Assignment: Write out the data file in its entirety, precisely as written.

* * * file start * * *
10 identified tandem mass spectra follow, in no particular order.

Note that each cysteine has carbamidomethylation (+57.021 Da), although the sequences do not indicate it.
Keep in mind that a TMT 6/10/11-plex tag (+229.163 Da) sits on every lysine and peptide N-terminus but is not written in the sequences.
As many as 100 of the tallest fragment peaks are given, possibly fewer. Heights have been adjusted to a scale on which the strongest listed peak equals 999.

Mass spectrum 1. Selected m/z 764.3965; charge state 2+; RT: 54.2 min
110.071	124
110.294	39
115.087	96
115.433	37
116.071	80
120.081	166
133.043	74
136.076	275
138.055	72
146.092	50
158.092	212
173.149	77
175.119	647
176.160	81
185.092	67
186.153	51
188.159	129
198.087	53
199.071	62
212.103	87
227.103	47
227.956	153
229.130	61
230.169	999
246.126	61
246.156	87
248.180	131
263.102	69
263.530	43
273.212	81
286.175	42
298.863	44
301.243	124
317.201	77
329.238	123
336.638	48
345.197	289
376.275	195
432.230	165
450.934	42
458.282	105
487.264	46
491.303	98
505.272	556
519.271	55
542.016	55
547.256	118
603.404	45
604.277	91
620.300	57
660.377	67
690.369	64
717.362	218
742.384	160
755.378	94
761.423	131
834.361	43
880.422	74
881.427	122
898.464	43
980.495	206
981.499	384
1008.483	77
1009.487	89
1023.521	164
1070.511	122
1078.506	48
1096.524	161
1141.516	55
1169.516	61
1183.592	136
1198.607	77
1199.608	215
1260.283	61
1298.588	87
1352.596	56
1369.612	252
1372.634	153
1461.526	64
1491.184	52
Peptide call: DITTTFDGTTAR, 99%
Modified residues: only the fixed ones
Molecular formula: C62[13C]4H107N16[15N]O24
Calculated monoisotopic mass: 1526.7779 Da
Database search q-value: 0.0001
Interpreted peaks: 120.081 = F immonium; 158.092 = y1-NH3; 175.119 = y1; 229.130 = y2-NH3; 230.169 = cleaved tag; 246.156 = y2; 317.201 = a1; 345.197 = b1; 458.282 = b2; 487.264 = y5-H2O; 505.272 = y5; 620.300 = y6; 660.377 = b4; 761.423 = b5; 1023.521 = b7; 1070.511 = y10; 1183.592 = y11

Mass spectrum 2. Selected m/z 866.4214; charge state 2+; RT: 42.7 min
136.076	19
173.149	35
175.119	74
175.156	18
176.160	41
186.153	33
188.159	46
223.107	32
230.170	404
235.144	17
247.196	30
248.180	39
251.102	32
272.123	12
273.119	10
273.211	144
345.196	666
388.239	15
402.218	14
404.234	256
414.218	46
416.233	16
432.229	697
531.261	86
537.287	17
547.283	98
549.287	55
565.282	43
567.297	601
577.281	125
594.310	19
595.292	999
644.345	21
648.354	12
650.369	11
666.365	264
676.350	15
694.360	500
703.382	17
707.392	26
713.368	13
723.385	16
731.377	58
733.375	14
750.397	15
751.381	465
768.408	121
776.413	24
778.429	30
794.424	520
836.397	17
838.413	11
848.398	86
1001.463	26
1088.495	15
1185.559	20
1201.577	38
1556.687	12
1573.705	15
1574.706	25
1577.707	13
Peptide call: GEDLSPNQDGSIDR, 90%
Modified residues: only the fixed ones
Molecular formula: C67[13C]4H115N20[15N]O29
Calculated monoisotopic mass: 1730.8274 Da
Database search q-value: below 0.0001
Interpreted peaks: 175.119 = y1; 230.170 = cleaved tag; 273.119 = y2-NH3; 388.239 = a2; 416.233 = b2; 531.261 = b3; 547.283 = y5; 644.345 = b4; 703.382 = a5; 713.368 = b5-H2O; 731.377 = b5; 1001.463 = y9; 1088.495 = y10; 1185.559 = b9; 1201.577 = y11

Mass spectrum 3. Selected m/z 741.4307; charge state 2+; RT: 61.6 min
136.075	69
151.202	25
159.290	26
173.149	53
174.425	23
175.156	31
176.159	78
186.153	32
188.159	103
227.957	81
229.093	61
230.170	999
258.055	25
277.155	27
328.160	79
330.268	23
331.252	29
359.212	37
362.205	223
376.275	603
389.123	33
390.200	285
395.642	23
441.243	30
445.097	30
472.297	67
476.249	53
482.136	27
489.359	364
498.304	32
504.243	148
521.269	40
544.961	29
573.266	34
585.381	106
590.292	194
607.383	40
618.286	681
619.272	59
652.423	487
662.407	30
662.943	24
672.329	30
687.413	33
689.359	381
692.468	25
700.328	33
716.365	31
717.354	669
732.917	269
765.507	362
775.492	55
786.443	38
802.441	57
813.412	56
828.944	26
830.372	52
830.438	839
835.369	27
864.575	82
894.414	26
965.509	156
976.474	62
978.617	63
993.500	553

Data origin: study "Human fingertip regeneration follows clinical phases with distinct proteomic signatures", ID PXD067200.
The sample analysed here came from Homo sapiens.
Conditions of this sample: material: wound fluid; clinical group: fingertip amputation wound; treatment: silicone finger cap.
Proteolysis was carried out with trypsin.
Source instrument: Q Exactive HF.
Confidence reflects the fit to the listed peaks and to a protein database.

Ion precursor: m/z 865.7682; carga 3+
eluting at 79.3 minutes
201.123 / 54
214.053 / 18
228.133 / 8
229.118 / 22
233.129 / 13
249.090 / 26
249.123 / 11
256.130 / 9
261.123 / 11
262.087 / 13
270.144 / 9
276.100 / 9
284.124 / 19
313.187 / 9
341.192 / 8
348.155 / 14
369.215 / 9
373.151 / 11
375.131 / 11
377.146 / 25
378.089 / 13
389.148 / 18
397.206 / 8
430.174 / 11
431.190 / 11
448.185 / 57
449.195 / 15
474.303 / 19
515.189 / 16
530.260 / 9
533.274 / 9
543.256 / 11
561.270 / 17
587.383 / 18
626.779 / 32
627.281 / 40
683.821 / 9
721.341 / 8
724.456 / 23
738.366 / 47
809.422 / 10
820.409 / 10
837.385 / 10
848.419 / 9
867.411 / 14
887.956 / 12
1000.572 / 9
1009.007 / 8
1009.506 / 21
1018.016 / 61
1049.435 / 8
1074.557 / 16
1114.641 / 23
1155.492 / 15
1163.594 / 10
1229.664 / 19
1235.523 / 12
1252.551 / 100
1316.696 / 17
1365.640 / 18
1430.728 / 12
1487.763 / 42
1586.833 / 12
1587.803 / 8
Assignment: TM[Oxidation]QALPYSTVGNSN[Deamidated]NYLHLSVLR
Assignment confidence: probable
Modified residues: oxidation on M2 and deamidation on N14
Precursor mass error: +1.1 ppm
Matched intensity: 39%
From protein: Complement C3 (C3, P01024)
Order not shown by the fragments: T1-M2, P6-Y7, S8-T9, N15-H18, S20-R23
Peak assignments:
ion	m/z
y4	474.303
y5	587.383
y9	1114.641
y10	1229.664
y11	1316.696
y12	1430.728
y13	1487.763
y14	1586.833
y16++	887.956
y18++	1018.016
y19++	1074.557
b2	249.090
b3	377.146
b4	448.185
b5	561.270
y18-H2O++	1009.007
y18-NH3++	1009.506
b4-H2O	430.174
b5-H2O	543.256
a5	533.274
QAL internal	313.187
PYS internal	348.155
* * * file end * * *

10 identified tandem mass spectra follow, in no particular order.

Note that each cysteine has carbamidomethylation (+57.021 Da), although the sequences do not indicate it.
Keep in mind that a TMT 6/10/11-plex tag (+229.163 Da) sits on every lysine and peptide N-terminus but is not written in the sequences.
As many as 100 of the tallest fragment peaks are given, possibly fewer. Heights have been adjusted to a scale on which the strongest listed peak equals 999.

Mass spectrum 1. Selected m/z 764.3965; charge state 2+; RT: 54.2 min
110.071	124
110.294	39
115.087	96
115.433	37
116.071	80
120.081	166
133.043	74
136.076	275
138.055	72
146.092	50
158.092	212
173.149	77
175.119	647
176.160	81
185.092	67
186.153	51
188.159	129
198.087	53
199.071	62
212.103	87
227.103	47
227.956	153
229.130	61
230.169	999
246.126	61
246.156	87
248.180	131
263.102	69
263.530	43
273.212	81
286.175	42
298.863	44
301.243	124
317.201	77
329.238	123
336.638	48
345.197	289
376.275	195
432.230	165
450.934	42
458.282	105
487.264	46
491.303	98
505.272	556
519.271	55
542.016	55
547.256	118
603.404	45
604.277	91
620.300	57
660.377	67
690.369	64
717.362	218
742.384	160
755.378	94
761.423	131
834.361	43
880.422	74
881.427	122
898.464	43
980.495	206
981.499	384
1008.483	77
1009.487	89
1023.521	164
1070.511	122
1078.506	48
1096.524	161
1141.516	55
1169.516	61
1183.592	136
1198.607	77
1199.608	215
1260.283	61
1298.588	87
1352.596	56
1369.612	252
1372.634	153
1461.526	64
1491.184	52
Peptide call: DITTTFDGTTAR, 99%
Modified residues: only the fixed ones
Molecular formula: C62[13C]4H107N16[15N]O24
Calculated monoisotopic mass: 1526.7779 Da
Database search q-value: 0.0001
Interpreted peaks: 120.081 = F immonium; 158.092 = y1-NH3; 175.119 = y1; 229.130 = y2-NH3; 230.169 = cleaved tag; 246.156 = y2; 317.201 = a1; 345.197 = b1; 458.282 = b2; 487.264 = y5-H2O; 505.272 = y5; 620.300 = y6; 660.377 = b4; 761.423 = b5; 1023.521 = b7; 1070.511 = y10; 1183.592 = y11

Mass spectrum 2. Selected m/z 866.4214; charge state 2+; RT: 42.7 min
136.076	19
173.149	35
175.119	74
175.156	18
176.160	41
186.153	33
188.159	46
223.107	32
230.170	404
235.144	17
247.196	30
248.180	39
251.102	32
272.123	12
273.119	10
273.211	144
345.196	666
388.239	15
402.218	14
404.234	256
414.218	46
416.233	16
432.229	697
531.261	86
537.287	17
547.283	98
549.287	55
565.282	43
567.297	601
577.281	125
594.310	19
595.292	999
644.345	21
648.354	12
650.369	11
666.365	264
676.350	15
694.360	500
703.382	17
707.392	26
713.368	13
723.385	16
731.377	58
733.375	14
750.397	15
751.381	465
768.408	121
776.413	24
778.429	30
794.424	520
836.397	17
838.413	11
848.398	86
1001.463	26
1088.495	15
1185.559	20
1201.577	38
1556.687	12
1573.705	15
1574.706	25
1577.707	13
Peptide call: GEDLSPNQDGSIDR, 90%
Modified residues: only the fixed ones
Molecular formula: C67[13C]4H115N20[15N]O29
Calculated monoisotopic mass: 1730.8274 Da
Database search q-value: below 0.0001
Interpreted peaks: 175.119 = y1; 230.170 = cleaved tag; 273.119 = y2-NH3; 388.239 = a2; 416.233 = b2; 531.261 = b3; 547.283 = y5; 644.345 = b4; 703.382 = a5; 713.368 = b5-H2O; 731.377 = b5; 1001.463 = y9; 1088.495 = y10; 1185.559 = b9; 1201.577 = y11

Mass spectrum 3. Selected m/z 741.4307; charge state 2+; RT: 61.6 min
136.075	69
151.202	25
159.290	26
173.149	53
174.425	23
175.156	31
176.159	78
186.153	32
188.159	103
227.957	81
229.093	61
230.170	999
258.055	25
277.155	27
328.160	79
330.268	23
331.252	29
359.212	37
362.205	223
376.275	603
389.123	33
390.200	285
395.642	23
441.243	30
445.097	30
472.297	67
476.249	53
482.136	27
489.359	364
498.304	32
504.243	148
521.269	40
544.961	29
573.266	34
585.381	106
590.292	194
607.383	40
618.286	681
619.272	59
652.423	487
662.407	30
662.943	24
672.329	30
687.413	33
689.359	381
692.468	25
700.328	33
716.365	31
717.354	669
732.917	269
765.507	362
775.492	55
786.443	38
802.441	57
813.412	56
828.944	26
830.372	52
830.438	839
835.369	27
864.575	82
894.414	26
965.509	156
976.474	62
978.617	63
993.500	553

Data origin: study "Human fingertip regeneration follows clinical phases with distinct proteomic signatures", ID PXD067200.
The sample analysed here came from Homo sapiens.
Conditions of this sample: material: wound fluid; clinical group: fingertip amputation wound; treatment: silicone finger cap.
Proteolysis was carried out with trypsin.
Source instrument: Q Exactive HF.
Confidence reflects the fit to the listed peaks and to a protein database.

Ion precursor: m/z 865.7682; carga 3+
eluting at 79.3 minutes
201.123 / 54
214.053 / 18
228.133 / 8
229.118 / 22
233.129 / 13
249.090 / 26
249.123 / 11
256.130 / 9
261.123 / 11
262.087 / 13
270.144 / 9
276.100 / 9
284.124 / 19
313.187 / 9
341.192 / 8
348.155 / 14
369.215 / 9
373.151 / 11
375.131 / 11
377.146 / 25
378.089 / 13
389.148 / 18
397.206 / 8
430.174 / 11
431.190 / 11
448.185 / 57
449.195 / 15
474.303 / 19
515.189 / 16
530.260 / 9
533.274 / 9
543.256 / 11
561.270 / 17
587.383 / 18
626.779 / 32
627.281 / 40
683.821 / 9
721.341 / 8
724.456 / 23
738.366 / 47
809.422 / 10
820.409 / 10
837.385 / 10
848.419 / 9
867.411 / 14
887.956 / 12
1000.572 / 9
1009.007 / 8
1009.506 / 21
1018.016 / 61
1049.435 / 8
1074.557 / 16
1114.641 / 23
1155.492 / 15
1163.594 / 10
1229.664 / 19
1235.523 / 12
1252.551 / 100
1316.696 / 17
1365.640 / 18
1430.728 / 12
1487.763 / 42
1586.833 / 12
1587.803 / 8
Assignment: TM[Oxidation]QALPYSTVGNSN[Deamidated]NYLHLSVLR
Assignment confidence: probable
Modified residues: oxidation on M2 and deamidation on N14
Precursor mass error: +1.1 ppm
Matched intensity: 39%
From protein: Complement C3 (C3, P01024)
Order not shown by the fragments: T1-M2, P6-Y7, S8-T9, N15-H18, S20-R23
Peak assignments:
ion	m/z
y4	474.303
y5	587.383
y9	1114.641
y10	1229.664
y11	1316.696
y12	1430.728
y13	1487.763
y14	1586.833
y16++	887.956
y18++	1018.016
y19++	1074.557
b2	249.090
b3	377.146
b4	448.185
b5	561.270
y18-H2O++	1009.007
y18-NH3++	1009.506
b4-H2O	430.174
b5-H2O	543.256
a5	533.274
QAL internal	313.187
PYS internal	348.155